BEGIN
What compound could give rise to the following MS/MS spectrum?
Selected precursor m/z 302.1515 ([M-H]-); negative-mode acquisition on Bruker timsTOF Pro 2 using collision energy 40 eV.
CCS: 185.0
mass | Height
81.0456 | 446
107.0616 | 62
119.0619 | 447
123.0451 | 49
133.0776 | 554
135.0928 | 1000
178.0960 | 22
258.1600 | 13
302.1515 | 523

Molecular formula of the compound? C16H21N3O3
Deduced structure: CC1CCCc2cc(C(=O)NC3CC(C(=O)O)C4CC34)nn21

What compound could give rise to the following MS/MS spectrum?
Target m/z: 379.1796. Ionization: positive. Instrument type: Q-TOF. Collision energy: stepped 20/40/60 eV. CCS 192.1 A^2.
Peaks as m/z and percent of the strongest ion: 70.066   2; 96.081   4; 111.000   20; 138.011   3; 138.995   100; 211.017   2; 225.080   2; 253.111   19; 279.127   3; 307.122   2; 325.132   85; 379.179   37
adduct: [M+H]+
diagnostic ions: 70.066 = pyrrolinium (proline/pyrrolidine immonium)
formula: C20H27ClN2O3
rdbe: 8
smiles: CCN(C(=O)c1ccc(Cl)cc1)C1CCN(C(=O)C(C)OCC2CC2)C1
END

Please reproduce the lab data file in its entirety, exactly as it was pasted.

What compound could give rise to the following MS/MS spectrum?
Selected precursor m/z 302.1515 ([M-H]-); negative-mode acquisition on Bruker timsTOF Pro 2 using collision energy 40 eV.
CCS: 185.0
mass | Height
81.0456 | 446
107.0616 | 62
119.0619 | 447
123.0451 | 49
133.0776 | 554
135.0928 | 1000
178.0960 | 22
258.1600 | 13
302.1515 | 523

Molecular formula of the compound? C16H21N3O3
Deduced structure: CC1CCCc2cc(C(=O)NC3CC(C(=O)O)C4CC34)nn21

What compound could give rise to the following MS/MS spectrum?
Target m/z: 379.1796. Ionization: positive. Instrument type: Q-TOF. Collision energy: stepped 20/40/60 eV. CCS 192.1 A^2.
Peaks as m/z and percent of the strongest ion: 70.066   2; 96.081   4; 111.000   20; 138.011   3; 138.995   100; 211.017   2; 225.080   2; 253.111   19; 279.127   3; 307.122   2; 325.132   85; 379.179   37
adduct: [M+H]+
diagnostic ions: 70.066 = pyrrolinium (proline/pyrrolidine immonium)
formula: C20H27ClN2O3
rdbe: 8
smiles: CCN(C(=O)c1ccc(Cl)cc1)C1CCN(C(=O)C(C)OCC2CC2)C1